# Can the Grothendieck ring of varities over a field $k$ be defined for non separated schemes?

The Grothendieck ring of varieties over a field $k$ is the abelian group generated by isomorphim classes $[X]$ of separated, reduced $k$-schemes $X$ of finite type with the relation

$[X]=[Y] + [X\setminus Y]$

for any $Y \subset X$ a closed immersion and with the product structure given by

$[X\times Y]= [X]\cdot[Y]$.

My question is related to the condition of separateness. Why do we need the schemes to be separated? I have been searching in different papers and notes and I couldn't find anything about it. Could the Grothendieck ring be extended to non separated schemes?

Thank you very much.

• Have a look at mathoverflow.net/questions/25122/… for instance. Of course, you can define the grothendieck group without the condition of separatedness. I think noetherian (or just locally noetherian) should be enough; see Definition 1.4 in math.leidenuniv.nl/scripties/MasterJavanpeykar.pdf (I dont recommend you read that text too thoroughly...) – Ariyan Javanpeykar Sep 16 '14 at 9:15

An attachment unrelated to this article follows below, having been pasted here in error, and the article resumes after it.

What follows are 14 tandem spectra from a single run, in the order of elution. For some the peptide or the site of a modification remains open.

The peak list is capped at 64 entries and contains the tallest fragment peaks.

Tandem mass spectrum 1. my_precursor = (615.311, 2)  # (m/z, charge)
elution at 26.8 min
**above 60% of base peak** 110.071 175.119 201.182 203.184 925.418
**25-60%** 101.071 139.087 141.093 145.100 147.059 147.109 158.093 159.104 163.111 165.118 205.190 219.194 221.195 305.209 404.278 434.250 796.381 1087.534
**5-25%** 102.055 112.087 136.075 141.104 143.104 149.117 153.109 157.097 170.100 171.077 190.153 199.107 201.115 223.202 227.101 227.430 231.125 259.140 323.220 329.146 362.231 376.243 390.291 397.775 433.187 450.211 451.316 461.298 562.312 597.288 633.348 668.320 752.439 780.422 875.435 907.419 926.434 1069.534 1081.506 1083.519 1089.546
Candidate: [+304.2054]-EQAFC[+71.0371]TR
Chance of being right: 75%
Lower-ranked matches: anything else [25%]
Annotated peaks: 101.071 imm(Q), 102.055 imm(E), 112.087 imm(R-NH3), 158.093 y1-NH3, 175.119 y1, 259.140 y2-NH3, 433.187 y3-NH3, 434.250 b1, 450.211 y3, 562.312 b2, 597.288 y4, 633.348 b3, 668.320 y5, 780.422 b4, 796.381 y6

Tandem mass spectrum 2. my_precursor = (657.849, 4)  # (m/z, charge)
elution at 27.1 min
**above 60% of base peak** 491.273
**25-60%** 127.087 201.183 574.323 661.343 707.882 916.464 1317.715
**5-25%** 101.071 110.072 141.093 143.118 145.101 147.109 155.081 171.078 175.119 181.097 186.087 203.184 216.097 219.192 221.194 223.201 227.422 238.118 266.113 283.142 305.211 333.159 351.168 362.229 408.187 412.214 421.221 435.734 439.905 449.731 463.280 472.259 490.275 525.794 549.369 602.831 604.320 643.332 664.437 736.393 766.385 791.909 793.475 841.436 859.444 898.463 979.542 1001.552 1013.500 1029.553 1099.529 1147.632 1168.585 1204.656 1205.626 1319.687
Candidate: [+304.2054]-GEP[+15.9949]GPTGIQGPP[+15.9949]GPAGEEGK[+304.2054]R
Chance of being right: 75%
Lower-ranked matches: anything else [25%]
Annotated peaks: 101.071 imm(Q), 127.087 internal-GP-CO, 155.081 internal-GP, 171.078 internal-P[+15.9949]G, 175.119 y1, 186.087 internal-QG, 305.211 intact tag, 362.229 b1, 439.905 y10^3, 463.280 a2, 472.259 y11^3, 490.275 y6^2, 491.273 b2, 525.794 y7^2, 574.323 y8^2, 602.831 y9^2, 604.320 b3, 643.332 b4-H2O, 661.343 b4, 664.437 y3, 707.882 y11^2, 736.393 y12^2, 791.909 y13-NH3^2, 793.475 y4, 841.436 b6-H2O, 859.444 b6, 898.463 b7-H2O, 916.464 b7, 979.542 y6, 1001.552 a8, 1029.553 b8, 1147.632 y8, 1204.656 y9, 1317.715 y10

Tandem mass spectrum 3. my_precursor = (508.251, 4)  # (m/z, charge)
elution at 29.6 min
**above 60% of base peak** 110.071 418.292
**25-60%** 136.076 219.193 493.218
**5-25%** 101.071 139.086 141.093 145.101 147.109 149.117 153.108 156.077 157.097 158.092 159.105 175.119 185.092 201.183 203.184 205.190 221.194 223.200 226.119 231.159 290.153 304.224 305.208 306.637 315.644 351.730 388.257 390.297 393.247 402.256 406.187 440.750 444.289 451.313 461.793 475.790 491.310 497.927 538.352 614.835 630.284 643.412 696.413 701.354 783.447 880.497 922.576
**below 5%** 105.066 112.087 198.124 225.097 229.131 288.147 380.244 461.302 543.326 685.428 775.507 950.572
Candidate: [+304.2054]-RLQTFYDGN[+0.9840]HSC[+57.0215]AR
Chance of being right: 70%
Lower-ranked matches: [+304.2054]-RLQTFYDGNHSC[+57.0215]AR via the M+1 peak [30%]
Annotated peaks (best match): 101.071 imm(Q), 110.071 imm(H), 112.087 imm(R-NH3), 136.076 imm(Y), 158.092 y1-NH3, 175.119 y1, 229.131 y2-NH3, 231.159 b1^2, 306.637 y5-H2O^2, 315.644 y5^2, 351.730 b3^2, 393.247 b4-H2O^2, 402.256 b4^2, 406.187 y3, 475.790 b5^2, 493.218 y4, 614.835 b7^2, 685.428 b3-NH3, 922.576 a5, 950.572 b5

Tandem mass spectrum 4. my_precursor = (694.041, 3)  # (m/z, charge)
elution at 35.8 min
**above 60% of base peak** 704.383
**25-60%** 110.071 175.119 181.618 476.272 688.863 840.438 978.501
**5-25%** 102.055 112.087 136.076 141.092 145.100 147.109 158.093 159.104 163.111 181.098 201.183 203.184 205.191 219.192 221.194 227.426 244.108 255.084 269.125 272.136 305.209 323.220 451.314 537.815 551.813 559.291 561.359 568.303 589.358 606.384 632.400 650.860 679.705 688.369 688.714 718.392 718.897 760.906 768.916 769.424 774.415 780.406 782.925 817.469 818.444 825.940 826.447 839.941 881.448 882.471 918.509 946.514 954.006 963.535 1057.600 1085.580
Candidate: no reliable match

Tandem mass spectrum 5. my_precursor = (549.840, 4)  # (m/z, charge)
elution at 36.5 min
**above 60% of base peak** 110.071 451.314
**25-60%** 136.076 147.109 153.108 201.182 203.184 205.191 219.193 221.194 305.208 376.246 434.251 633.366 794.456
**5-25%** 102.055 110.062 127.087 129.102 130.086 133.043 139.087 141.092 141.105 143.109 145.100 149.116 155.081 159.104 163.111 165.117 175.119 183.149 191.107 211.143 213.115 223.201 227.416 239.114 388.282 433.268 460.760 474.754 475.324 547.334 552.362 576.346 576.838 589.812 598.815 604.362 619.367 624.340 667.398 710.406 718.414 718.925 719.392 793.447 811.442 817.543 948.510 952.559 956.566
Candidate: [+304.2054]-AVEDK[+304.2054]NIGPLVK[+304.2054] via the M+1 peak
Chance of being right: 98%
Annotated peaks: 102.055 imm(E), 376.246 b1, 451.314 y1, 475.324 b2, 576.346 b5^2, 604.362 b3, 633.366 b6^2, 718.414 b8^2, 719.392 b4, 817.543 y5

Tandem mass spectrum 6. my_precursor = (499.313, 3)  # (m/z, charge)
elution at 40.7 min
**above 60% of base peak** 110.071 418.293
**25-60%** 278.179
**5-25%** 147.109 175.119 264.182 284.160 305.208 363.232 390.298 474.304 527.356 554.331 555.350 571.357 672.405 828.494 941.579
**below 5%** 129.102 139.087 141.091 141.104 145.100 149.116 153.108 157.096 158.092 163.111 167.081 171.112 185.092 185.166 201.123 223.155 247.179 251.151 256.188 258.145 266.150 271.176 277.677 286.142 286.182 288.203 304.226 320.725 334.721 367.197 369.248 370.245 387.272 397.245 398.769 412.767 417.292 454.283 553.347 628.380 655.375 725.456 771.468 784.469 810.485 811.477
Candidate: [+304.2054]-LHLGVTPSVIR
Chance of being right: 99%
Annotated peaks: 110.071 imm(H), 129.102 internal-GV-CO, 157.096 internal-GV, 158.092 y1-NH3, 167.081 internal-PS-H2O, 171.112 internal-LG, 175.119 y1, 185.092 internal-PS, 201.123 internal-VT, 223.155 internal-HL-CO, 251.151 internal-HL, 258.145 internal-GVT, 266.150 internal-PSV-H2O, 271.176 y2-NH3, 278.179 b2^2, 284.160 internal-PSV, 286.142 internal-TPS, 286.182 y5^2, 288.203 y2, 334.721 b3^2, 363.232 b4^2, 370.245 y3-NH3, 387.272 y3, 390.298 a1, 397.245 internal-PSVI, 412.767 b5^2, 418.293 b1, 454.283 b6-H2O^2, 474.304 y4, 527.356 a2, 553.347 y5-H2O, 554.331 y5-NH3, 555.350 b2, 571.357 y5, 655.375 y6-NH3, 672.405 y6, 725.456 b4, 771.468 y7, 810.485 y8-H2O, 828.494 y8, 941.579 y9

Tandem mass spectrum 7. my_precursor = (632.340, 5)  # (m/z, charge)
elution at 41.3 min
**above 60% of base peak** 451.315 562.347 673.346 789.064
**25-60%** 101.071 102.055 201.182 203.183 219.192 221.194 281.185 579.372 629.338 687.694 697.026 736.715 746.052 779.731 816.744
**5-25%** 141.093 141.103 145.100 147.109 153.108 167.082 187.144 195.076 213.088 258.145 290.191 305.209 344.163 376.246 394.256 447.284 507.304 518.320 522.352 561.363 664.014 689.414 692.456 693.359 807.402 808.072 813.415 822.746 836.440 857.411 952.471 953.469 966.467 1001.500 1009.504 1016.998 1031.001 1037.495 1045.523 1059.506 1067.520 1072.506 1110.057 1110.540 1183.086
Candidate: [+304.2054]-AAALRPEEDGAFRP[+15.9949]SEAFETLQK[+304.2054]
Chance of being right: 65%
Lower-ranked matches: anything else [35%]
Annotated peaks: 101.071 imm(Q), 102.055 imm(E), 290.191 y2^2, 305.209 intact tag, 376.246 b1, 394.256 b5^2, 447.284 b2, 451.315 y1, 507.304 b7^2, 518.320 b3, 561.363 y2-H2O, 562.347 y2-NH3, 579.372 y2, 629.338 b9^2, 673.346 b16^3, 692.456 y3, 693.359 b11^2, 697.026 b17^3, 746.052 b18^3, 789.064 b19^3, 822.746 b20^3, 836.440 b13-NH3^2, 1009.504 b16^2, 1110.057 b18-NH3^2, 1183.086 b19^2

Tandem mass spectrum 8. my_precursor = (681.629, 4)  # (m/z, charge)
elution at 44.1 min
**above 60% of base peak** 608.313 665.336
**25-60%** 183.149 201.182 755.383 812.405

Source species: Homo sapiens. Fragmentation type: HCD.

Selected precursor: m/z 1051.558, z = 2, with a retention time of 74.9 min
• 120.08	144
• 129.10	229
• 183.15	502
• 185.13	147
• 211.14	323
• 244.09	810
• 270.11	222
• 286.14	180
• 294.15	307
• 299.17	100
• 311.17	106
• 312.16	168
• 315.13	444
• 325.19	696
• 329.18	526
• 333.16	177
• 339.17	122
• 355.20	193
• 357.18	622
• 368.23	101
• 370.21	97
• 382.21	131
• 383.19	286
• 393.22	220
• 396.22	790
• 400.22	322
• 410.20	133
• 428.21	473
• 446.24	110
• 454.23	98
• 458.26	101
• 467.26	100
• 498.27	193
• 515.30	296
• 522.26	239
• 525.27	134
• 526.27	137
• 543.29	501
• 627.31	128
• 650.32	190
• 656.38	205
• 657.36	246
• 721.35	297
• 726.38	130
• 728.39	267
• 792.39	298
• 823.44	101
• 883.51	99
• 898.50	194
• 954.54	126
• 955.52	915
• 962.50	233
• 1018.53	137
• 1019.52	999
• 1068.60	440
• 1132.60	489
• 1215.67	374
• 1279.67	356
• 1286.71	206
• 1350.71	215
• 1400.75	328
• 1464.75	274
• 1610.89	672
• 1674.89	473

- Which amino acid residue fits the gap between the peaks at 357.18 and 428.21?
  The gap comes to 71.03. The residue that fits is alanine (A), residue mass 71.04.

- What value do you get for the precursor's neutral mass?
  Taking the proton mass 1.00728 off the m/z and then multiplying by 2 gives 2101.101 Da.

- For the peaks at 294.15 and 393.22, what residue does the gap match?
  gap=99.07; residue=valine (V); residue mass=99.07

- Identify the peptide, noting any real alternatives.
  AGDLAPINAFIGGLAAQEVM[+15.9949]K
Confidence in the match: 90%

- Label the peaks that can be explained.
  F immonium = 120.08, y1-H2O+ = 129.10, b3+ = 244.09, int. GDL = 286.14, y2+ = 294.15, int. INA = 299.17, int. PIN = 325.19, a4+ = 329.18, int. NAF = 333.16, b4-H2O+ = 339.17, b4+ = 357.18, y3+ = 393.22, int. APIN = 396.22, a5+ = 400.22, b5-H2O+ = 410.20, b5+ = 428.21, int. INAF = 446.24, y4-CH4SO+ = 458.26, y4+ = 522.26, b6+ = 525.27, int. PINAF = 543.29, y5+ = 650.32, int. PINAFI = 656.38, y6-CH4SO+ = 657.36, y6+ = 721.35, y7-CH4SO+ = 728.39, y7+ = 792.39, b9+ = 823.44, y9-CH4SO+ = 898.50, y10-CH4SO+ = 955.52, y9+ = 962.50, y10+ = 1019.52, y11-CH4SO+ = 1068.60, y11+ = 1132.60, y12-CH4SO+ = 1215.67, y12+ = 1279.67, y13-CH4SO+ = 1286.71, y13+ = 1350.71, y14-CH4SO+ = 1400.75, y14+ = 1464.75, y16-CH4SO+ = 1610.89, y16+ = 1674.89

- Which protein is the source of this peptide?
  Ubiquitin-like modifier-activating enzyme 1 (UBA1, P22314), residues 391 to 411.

• Thank you for both comments. Yes, the question is about the Grothendieck ring, defined as isomorphims classes of varieties modulo some relations. I should have written the definition in the post, I will edit it so that it is clearer. – Manuel Mérida Angulo Sep 16 '14 at 12:42
• Sorry I misread the question. – Ariyan Javanpeykar Sep 16 '14 at 13:51
• This is not an answer to your question, but let me note that schemes need not be reduced neither. If you apply the relation $[X]=[Y]+[X-Y]$ to the inclusion $X_{red} \hookrightarrow X$, them you get $[X]=[X_{red}]$ since the underlying topological space of $X-X_{red}$ is empty. So you can erase "reduced" in your definition of the Grothendieck ring and you get the same thing. – schn93 Sep 21 '14 at 23:38

## 1 Answer

If I understand the setup of the question correctly, the answer is yes. Using non separated schemes makes no difference.

This is explained here.

In brief, whether you do the Grothendieck ring of "integral, finite type, separated" or "finite type" or even "finite type algebraic spaces" it's the same. When you pass to stacks it's a whole other mess of course.